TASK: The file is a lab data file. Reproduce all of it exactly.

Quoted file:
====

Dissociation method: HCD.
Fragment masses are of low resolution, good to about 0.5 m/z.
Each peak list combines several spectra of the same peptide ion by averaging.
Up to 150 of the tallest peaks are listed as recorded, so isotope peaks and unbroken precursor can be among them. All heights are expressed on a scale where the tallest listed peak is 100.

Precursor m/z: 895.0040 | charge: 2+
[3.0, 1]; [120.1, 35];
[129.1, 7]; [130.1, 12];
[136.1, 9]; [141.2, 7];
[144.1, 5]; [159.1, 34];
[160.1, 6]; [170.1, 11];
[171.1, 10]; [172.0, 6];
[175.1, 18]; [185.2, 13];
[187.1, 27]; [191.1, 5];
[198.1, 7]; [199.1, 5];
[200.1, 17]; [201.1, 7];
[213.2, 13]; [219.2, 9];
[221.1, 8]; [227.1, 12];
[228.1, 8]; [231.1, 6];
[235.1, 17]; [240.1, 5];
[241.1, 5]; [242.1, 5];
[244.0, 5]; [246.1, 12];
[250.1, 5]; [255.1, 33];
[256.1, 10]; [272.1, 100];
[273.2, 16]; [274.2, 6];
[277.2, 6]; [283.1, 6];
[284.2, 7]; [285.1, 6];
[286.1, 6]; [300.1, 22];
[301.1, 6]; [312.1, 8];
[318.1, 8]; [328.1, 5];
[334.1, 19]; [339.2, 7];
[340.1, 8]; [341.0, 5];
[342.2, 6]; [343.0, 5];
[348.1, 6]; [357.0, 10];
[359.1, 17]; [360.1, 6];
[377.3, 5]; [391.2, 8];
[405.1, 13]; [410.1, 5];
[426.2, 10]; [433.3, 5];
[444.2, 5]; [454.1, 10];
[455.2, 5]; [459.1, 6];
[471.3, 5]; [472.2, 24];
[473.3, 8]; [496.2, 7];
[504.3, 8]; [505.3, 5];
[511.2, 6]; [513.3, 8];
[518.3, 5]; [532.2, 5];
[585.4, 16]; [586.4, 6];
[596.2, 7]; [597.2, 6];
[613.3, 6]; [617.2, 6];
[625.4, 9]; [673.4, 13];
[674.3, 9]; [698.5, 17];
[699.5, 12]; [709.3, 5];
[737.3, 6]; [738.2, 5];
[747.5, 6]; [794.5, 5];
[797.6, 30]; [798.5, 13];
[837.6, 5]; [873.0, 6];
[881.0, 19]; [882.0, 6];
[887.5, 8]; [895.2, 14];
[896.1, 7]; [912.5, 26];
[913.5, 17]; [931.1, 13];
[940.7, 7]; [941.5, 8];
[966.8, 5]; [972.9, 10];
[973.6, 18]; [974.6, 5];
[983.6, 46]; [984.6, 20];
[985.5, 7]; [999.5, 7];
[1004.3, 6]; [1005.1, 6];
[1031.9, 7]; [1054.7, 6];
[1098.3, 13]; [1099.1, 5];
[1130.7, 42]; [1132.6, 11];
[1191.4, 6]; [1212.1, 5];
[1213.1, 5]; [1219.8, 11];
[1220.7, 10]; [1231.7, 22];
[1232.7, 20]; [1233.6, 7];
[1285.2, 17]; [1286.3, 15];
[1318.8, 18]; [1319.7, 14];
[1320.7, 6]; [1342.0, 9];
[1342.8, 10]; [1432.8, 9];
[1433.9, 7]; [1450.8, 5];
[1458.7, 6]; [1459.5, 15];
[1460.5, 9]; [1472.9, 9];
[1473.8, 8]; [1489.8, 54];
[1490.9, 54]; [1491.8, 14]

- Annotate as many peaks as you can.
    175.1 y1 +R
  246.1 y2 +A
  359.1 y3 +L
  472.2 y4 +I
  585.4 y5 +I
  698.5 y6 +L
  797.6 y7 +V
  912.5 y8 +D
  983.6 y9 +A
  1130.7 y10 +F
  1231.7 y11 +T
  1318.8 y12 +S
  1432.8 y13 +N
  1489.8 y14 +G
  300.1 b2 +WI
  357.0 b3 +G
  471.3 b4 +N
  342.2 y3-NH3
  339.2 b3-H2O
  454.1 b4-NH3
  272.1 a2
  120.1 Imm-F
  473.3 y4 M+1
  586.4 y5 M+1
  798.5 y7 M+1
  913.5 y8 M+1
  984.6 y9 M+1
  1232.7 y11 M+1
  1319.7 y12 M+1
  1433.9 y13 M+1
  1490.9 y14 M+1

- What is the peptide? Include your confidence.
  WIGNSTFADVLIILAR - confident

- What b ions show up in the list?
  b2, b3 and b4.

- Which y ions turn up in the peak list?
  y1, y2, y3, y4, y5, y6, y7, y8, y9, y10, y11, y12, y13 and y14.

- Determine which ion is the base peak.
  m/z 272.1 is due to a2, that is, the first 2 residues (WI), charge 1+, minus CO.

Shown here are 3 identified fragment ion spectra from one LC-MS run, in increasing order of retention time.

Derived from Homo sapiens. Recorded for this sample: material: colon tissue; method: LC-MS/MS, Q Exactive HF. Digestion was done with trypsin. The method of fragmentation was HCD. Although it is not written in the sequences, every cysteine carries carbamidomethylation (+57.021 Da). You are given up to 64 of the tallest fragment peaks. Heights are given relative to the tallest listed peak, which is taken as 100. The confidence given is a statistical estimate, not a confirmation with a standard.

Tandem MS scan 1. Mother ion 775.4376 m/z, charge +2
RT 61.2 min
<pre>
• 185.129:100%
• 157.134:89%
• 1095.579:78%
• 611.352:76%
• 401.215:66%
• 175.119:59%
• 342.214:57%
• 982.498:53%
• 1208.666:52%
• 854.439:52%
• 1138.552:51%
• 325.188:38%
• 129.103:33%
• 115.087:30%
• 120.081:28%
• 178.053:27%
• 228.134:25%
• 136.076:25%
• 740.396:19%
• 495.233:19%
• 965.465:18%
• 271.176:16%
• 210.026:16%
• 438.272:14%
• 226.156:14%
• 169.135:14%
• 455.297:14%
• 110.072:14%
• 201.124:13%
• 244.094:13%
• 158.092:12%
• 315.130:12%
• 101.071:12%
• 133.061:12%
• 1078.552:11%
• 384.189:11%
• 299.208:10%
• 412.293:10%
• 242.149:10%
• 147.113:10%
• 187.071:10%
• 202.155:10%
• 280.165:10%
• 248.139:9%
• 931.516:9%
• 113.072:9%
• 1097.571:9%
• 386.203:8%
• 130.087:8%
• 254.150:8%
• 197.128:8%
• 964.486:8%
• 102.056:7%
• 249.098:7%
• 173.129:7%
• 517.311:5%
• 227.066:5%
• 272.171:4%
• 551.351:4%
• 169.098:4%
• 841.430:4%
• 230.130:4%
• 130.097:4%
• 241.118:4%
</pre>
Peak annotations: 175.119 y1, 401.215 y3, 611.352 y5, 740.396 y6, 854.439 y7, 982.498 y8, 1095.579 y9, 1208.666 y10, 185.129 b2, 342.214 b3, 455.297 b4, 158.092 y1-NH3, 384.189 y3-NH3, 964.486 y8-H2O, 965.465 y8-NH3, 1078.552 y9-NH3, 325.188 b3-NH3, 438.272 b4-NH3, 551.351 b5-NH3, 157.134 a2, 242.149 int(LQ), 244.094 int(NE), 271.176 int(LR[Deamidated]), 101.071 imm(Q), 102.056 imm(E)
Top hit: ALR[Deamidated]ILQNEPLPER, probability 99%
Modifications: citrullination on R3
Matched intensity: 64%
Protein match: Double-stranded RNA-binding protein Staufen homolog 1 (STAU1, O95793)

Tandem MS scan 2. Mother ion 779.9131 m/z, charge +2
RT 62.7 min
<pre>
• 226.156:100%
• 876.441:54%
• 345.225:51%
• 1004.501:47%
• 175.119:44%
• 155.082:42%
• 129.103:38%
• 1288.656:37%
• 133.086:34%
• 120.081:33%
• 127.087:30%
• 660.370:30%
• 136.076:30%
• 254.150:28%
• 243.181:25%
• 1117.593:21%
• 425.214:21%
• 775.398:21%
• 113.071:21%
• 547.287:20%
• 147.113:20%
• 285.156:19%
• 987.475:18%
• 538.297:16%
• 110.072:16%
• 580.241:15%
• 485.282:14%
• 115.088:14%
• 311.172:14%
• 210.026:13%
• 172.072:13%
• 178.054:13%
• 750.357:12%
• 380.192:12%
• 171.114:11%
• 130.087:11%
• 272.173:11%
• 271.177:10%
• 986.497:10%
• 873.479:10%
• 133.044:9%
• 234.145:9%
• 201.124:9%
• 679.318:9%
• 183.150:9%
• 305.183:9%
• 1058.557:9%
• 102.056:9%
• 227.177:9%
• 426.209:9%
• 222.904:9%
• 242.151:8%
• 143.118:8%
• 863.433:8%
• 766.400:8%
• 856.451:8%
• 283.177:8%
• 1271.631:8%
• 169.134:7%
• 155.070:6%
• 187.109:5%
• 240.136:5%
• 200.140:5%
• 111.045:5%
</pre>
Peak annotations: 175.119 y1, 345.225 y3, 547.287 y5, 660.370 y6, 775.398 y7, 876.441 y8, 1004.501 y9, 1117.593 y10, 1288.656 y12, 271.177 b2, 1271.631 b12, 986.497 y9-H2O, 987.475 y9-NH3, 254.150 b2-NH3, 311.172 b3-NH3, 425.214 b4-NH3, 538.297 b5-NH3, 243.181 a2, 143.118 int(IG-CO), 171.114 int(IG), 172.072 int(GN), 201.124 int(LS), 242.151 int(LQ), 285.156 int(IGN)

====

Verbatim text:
Dissociation method: HCD.
Fragment masses are of low resolution, good to about 0.5 m/z.
Each peak list combines several spectra of the same peptide ion by averaging.
Up to 150 of the tallest peaks are listed as recorded, so isotope peaks and unbroken precursor can be among them. All heights are expressed on a scale where the tallest listed peak is 100.

Precursor m/z: 895.0040 | charge: 2+
[3.0, 1]; [120.1, 35];
[129.1, 7]; [130.1, 12];
[136.1, 9]; [141.2, 7];
[144.1, 5]; [159.1, 34];
[160.1, 6]; [170.1, 11];
[171.1, 10]; [172.0, 6];
[175.1, 18]; [185.2, 13];
[187.1, 27]; [191.1, 5];
[198.1, 7]; [199.1, 5];
[200.1, 17]; [201.1, 7];
[213.2, 13]; [219.2, 9];
[221.1, 8]; [227.1, 12];
[228.1, 8]; [231.1, 6];
[235.1, 17]; [240.1, 5];
[241.1, 5]; [242.1, 5];
[244.0, 5]; [246.1, 12];
[250.1, 5]; [255.1, 33];
[256.1, 10]; [272.1, 100];
[273.2, 16]; [274.2, 6];
[277.2, 6]; [283.1, 6];
[284.2, 7]; [285.1, 6];
[286.1, 6]; [300.1, 22];
[301.1, 6]; [312.1, 8];
[318.1, 8]; [328.1, 5];
[334.1, 19]; [339.2, 7];
[340.1, 8]; [341.0, 5];
[342.2, 6]; [343.0, 5];
[348.1, 6]; [357.0, 10];
[359.1, 17]; [360.1, 6];
[377.3, 5]; [391.2, 8];
[405.1, 13]; [410.1, 5];
[426.2, 10]; [433.3, 5];
[444.2, 5]; [454.1, 10];
[455.2, 5]; [459.1, 6];
[471.3, 5]; [472.2, 24];
[473.3, 8]; [496.2, 7];
[504.3, 8]; [505.3, 5];
[511.2, 6]; [513.3, 8];
[518.3, 5]; [532.2, 5];
[585.4, 16]; [586.4, 6];
[596.2, 7]; [597.2, 6];
[613.3, 6]; [617.2, 6];
[625.4, 9]; [673.4, 13];
[674.3, 9]; [698.5, 17];
[699.5, 12]; [709.3, 5];
[737.3, 6]; [738.2, 5];
[747.5, 6]; [794.5, 5];
[797.6, 30]; [798.5, 13];
[837.6, 5]; [873.0, 6];
[881.0, 19]; [882.0, 6];
[887.5, 8]; [895.2, 14];
[896.1, 7]; [912.5, 26];
[913.5, 17]; [931.1, 13];
[940.7, 7]; [941.5, 8];
[966.8, 5]; [972.9, 10];
[973.6, 18]; [974.6, 5];
[983.6, 46]; [984.6, 20];
[985.5, 7]; [999.5, 7];
[1004.3, 6]; [1005.1, 6];
[1031.9, 7]; [1054.7, 6];
[1098.3, 13]; [1099.1, 5];
[1130.7, 42]; [1132.6, 11];
[1191.4, 6]; [1212.1, 5];
[1213.1, 5]; [1219.8, 11];
[1220.7, 10]; [1231.7, 22];
[1232.7, 20]; [1233.6, 7];
[1285.2, 17]; [1286.3, 15];
[1318.8, 18]; [1319.7, 14];
[1320.7, 6]; [1342.0, 9];
[1342.8, 10]; [1432.8, 9];
[1433.9, 7]; [1450.8, 5];
[1458.7, 6]; [1459.5, 15];
[1460.5, 9]; [1472.9, 9];
[1473.8, 8]; [1489.8, 54];
[1490.9, 54]; [1491.8, 14]

- Annotate as many peaks as you can.
    175.1 y1 +R
  246.1 y2 +A
  359.1 y3 +L
  472.2 y4 +I
  585.4 y5 +I
  698.5 y6 +L
  797.6 y7 +V
  912.5 y8 +D
  983.6 y9 +A
  1130.7 y10 +F
  1231.7 y11 +T
  1318.8 y12 +S
  1432.8 y13 +N
  1489.8 y14 +G
  300.1 b2 +WI
  357.0 b3 +G
  471.3 b4 +N
  342.2 y3-NH3
  339.2 b3-H2O
  454.1 b4-NH3
  272.1 a2
  120.1 Imm-F
  473.3 y4 M+1
  586.4 y5 M+1
  798.5 y7 M+1
  913.5 y8 M+1
  984.6 y9 M+1
  1232.7 y11 M+1
  1319.7 y12 M+1
  1433.9 y13 M+1
  1490.9 y14 M+1

- What is the peptide? Include your confidence.
  WIGNSTFADVLIILAR - confident

- What b ions show up in the list?
  b2, b3 and b4.

- Which y ions turn up in the peak list?
  y1, y2, y3, y4, y5, y6, y7, y8, y9, y10, y11, y12, y13 and y14.

- Determine which ion is the base peak.
  m/z 272.1 is due to a2, that is, the first 2 residues (WI), charge 1+, minus CO.

Shown here are 3 identified fragment ion spectra from one LC-MS run, in increasing order of retention time.

Derived from Homo sapiens. Recorded for this sample: material: colon tissue; method: LC-MS/MS, Q Exactive HF. Digestion was done with trypsin. The method of fragmentation was HCD. Although it is not written in the sequences, every cysteine carries carbamidomethylation (+57.021 Da). You are given up to 64 of the tallest fragment peaks. Heights are given relative to the tallest listed peak, which is taken as 100. The confidence given is a statistical estimate, not a confirmation with a standard.

Tandem MS scan 1. Mother ion 775.4376 m/z, charge +2
RT 61.2 min
<pre>
• 185.129:100%
• 157.134:89%
• 1095.579:78%
• 611.352:76%
• 401.215:66%
• 175.119:59%
• 342.214:57%
• 982.498:53%
• 1208.666:52%
• 854.439:52%
• 1138.552:51%
• 325.188:38%
• 129.103:33%
• 115.087:30%
• 120.081:28%
• 178.053:27%
• 228.134:25%
• 136.076:25%
• 740.396:19%
• 495.233:19%
• 965.465:18%
• 271.176:16%
• 210.026:16%
• 438.272:14%
• 226.156:14%
• 169.135:14%
• 455.297:14%
• 110.072:14%
• 201.124:13%
• 244.094:13%
• 158.092:12%
• 315.130:12%
• 101.071:12%
• 133.061:12%
• 1078.552:11%
• 384.189:11%
• 299.208:10%
• 412.293:10%
• 242.149:10%
• 147.113:10%
• 187.071:10%
• 202.155:10%
• 280.165:10%
• 248.139:9%
• 931.516:9%
• 113.072:9%
• 1097.571:9%
• 386.203:8%
• 130.087:8%
• 254.150:8%
• 197.128:8%
• 964.486:8%
• 102.056:7%
• 249.098:7%
• 173.129:7%
• 517.311:5%
• 227.066:5%
• 272.171:4%
• 551.351:4%
• 169.098:4%
• 841.430:4%
• 230.130:4%
• 130.097:4%
• 241.118:4%
</pre>
Peak annotations: 175.119 y1, 401.215 y3, 611.352 y5, 740.396 y6, 854.439 y7, 982.498 y8, 1095.579 y9, 1208.666 y10, 185.129 b2, 342.214 b3, 455.297 b4, 158.092 y1-NH3, 384.189 y3-NH3, 964.486 y8-H2O, 965.465 y8-NH3, 1078.552 y9-NH3, 325.188 b3-NH3, 438.272 b4-NH3, 551.351 b5-NH3, 157.134 a2, 242.149 int(LQ), 244.094 int(NE), 271.176 int(LR[Deamidated]), 101.071 imm(Q), 102.056 imm(E)
Top hit: ALR[Deamidated]ILQNEPLPER, probability 99%
Modifications: citrullination on R3
Matched intensity: 64%
Protein match: Double-stranded RNA-binding protein Staufen homolog 1 (STAU1, O95793)

Tandem MS scan 2. Mother ion 779.9131 m/z, charge +2
RT 62.7 min
<pre>
• 226.156:100%
• 876.441:54%
• 345.225:51%
• 1004.501:47%
• 175.119:44%
• 155.082:42%
• 129.103:38%
• 1288.656:37%
• 133.086:34%
• 120.081:33%
• 127.087:30%
• 660.370:30%
• 136.076:30%
• 254.150:28%
• 243.181:25%
• 1117.593:21%
• 425.214:21%
• 775.398:21%
• 113.071:21%
• 547.287:20%
• 147.113:20%
• 285.156:19%
• 987.475:18%
• 538.297:16%
• 110.072:16%
• 580.241:15%
• 485.282:14%
• 115.088:14%
• 311.172:14%
• 210.026:13%
• 172.072:13%
• 178.054:13%
• 750.357:12%
• 380.192:12%
• 171.114:11%
• 130.087:11%
• 272.173:11%
• 271.177:10%
• 986.497:10%
• 873.479:10%
• 133.044:9%
• 234.145:9%
• 201.124:9%
• 679.318:9%
• 183.150:9%
• 305.183:9%
• 1058.557:9%
• 102.056:9%
• 227.177:9%
• 426.209:9%
• 222.904:9%
• 242.151:8%
• 143.118:8%
• 863.433:8%
• 766.400:8%
• 856.451:8%
• 283.177:8%
• 1271.631:8%
• 169.134:7%
• 155.070:6%
• 187.109:5%
• 240.136:5%
• 200.140:5%
• 111.045:5%
</pre>
Peak annotations: 175.119 y1, 345.225 y3, 547.287 y5, 660.370 y6, 775.398 y7, 876.441 y8, 1004.501 y9, 1117.593 y10, 1288.656 y12, 271.177 b2, 1271.631 b12, 986.497 y9-H2O, 987.475 y9-NH3, 254.150 b2-NH3, 311.172 b3-NH3, 425.214 b4-NH3, 538.297 b5-NH3, 243.181 a2, 143.118 int(IG-CO), 171.114 int(IG), 172.072 int(GN), 201.124 int(LS), 242.151 int(LQ), 285.156 int(IGN)